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American Boating Association....


For years, visitors have raved about the 'look' of historic Savannah. The southern city's gracious squares and architectural wonders--as well as its calm riverfront waters--have a look and feel unmatched anywhere else in the U.S.

Boaters have long been drawn to Savannah. Back in 1733, James Edward Oglethorpe and 114 colonists, having crossed the Atlantic from Gravesend, England, arrived at Yamacraw Bluff on the Savannah River to found America's thirteenth colony, called Georgia. Oglethorpe designed the basic layout for Savannah, with a system of 24 squares (22 still exist) for public use, making it "America's first planned city."

From the start, Savannah was an important seaport, sending the products of its agriculture and trade with Native Americans to England. Wet rice culture was prevalent early, but cotton soon became king. For nearly a century, trading in the Cotton Exchange on Savannah's waterfront set world cotton prices.

The marina (and marine) scene is--as expected--quite active, with many full-service marinas within a half-hour of historic Savannah. Several excellent options include: Bull River Marina (between Wilmington and Tybee Islands; www.bullrivermarina.com); Hogans’ Marina (Wilmington Island/Turner’s Creek; www.hogansmarina.com); Lazaretto Creek Marina (Tybee Island; www.tybeedolphins.com); and--the most convenient to downtown--Isle of Hope Marina (Skidaway River/ICW 590; www.isleofhopemarina.com).

The city of Savannah also operates convenient floating docks near downtown. They’re available to all visiting boaters on a first come-first serve basis at $1 per foot/day. Boaters can dock for up to four hours without charge and then pay if they decide to stay longer. Information is available by calling (912) 651-6451.

Today, boaters will find an active on-water scene, thanks to Savannah’s riverfront location and a number of bustling marinas. Along with the Savannah River, boaters can enjoy the Wilmington River, which flows into the Savannah three miles east of downtown. The Skidaway River, southeast of the city, is another excellent cruising choice.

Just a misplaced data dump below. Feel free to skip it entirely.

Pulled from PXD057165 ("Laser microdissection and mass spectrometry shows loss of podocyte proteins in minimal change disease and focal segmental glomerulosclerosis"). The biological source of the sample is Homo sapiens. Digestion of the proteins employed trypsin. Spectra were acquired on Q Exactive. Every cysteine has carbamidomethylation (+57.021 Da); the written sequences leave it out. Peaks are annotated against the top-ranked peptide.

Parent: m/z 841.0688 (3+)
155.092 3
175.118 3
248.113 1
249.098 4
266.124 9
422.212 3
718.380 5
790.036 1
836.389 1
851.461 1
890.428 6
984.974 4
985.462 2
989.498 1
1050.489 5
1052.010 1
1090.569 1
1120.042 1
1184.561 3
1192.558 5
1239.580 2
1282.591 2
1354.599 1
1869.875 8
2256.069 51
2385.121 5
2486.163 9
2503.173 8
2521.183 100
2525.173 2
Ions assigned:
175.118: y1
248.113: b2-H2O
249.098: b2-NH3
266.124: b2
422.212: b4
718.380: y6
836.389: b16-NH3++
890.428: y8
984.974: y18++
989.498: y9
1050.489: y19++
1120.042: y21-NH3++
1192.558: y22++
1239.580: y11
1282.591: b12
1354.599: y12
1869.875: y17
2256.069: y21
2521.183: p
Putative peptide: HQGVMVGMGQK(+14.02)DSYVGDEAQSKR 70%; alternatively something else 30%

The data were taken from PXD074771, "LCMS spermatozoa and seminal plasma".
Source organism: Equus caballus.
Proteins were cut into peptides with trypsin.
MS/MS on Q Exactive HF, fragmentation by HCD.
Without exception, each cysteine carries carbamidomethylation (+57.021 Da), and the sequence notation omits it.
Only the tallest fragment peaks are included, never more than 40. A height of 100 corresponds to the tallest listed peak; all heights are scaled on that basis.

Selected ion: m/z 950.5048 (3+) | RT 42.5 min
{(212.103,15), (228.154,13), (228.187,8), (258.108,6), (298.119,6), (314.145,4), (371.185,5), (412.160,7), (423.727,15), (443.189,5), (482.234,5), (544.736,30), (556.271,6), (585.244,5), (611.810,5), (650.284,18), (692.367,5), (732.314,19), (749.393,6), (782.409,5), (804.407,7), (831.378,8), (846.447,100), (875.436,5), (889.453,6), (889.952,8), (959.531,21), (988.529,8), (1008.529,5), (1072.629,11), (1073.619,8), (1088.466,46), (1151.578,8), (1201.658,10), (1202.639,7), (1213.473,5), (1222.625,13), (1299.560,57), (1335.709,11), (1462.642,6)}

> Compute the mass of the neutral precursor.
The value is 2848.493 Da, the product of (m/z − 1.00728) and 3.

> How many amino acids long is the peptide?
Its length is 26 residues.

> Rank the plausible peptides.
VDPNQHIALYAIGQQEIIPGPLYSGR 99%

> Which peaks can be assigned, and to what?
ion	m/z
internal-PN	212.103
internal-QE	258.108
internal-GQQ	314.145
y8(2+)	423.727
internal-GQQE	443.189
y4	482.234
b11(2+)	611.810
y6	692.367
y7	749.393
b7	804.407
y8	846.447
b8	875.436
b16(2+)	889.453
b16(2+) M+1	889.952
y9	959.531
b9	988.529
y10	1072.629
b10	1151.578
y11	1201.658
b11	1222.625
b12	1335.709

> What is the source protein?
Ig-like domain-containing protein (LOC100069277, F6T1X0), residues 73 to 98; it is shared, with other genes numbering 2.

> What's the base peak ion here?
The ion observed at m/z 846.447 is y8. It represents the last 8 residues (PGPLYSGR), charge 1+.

Once back in Savannah proper, leave your dress shoes and high heels back on the boat, because this is a walking city. More than 1,200 varied restored structures rated historically and architecturally significant lie within a small 2.2-square-mile area. Your feet are your ticket to sightseeing, shopping, and history, whether you're strolling the Historic District, the cobblestone Riverfront area, or City Market. Of course, a sightseeing city like Savannah also offers tours by bike, carriage, trolley, bus, or boat.

Savannah boasts seven house museums, a maritime museum, two living history attractions, three area forts, the Intracoastal Waterway, nearby beaches, marshes, barrier islands, and more than 100 annual events, ranging from house and garden tours to food festivals. Obviously, you can't see Savannah in a day, so plan on docking for at least a few nights.

There are, however, a few 'must-do' items for Savannah visitors. Along with the excellent Visitors Center, background films and exhibits at the Savannah History Museum and the Massie Heritage Interpretation Center provide a strong introduction to what you'll see in the city.

A guided tour by trolley, bus, or carriage will give a good overview of the city. For a unique view from the water, enjoy a harbor cruise. Once you've seen Savannah in general, break out your walking shoes for an escorted or unescorted tour on foot of the Historic District. Then head over to River Street, a nine-block plaza facing Savannah River, where you will enjoy shops, galleries, restaurants, and pubs. More shopping can be found at City Market and City Market Arts Center, the home of more than 30 working artists. Along historic Bull Street, there are even more shops, galleries, museums, and beautiful squares.

Other museums, historic houses, and attractions of interest include the Old Cotton Exchange, the Andrew Low House, Davenport House, Green-Meldrim House, Ownes-Thomas House, Scarborough House, Ships of the Sea Museum, Savannah Science Museum, the Savannah Civil Rights Museum, King-Tisdell Cottage, Beach Institute, and the Trustees Garden. Further afield, the Civil War forts, the little beachfront colony of Tybee Island, and several other barrier islands and low country scenery provide a diversion (if you can break away from historic Savannah).

Green year-round and ablaze with color every spring, Savannah's gem-like squares provide landmarks for visitors and are virtual gardens to be explored by all. This garden-like city has many public gardens, but you can also take a peek through private garden gates to see why the annual spring Garden Tours are so popular.

But you should head to Savannah sooner than next spring. The Christmas holiday season, basically lasting all of December, is a great time to be in Savannah. With Christmas traditions dating back to 1733, Savannah knows how to celebrate the holidays.

Enjoyment and knowledge of Georgia's Colonial Capital increases by using information from trained personnel, various brochures, and publications at the Savannah Visitors Center. Open 8:30am-5pm weekdays and 9am-5pm on weekends and closed only on Christmas Day, the Visitor Center also offers a 10-minute video as an orientation to the area and the activities available. For information on boating Savannah call 877-SAVANNAH or visit www.savannah-visit.com.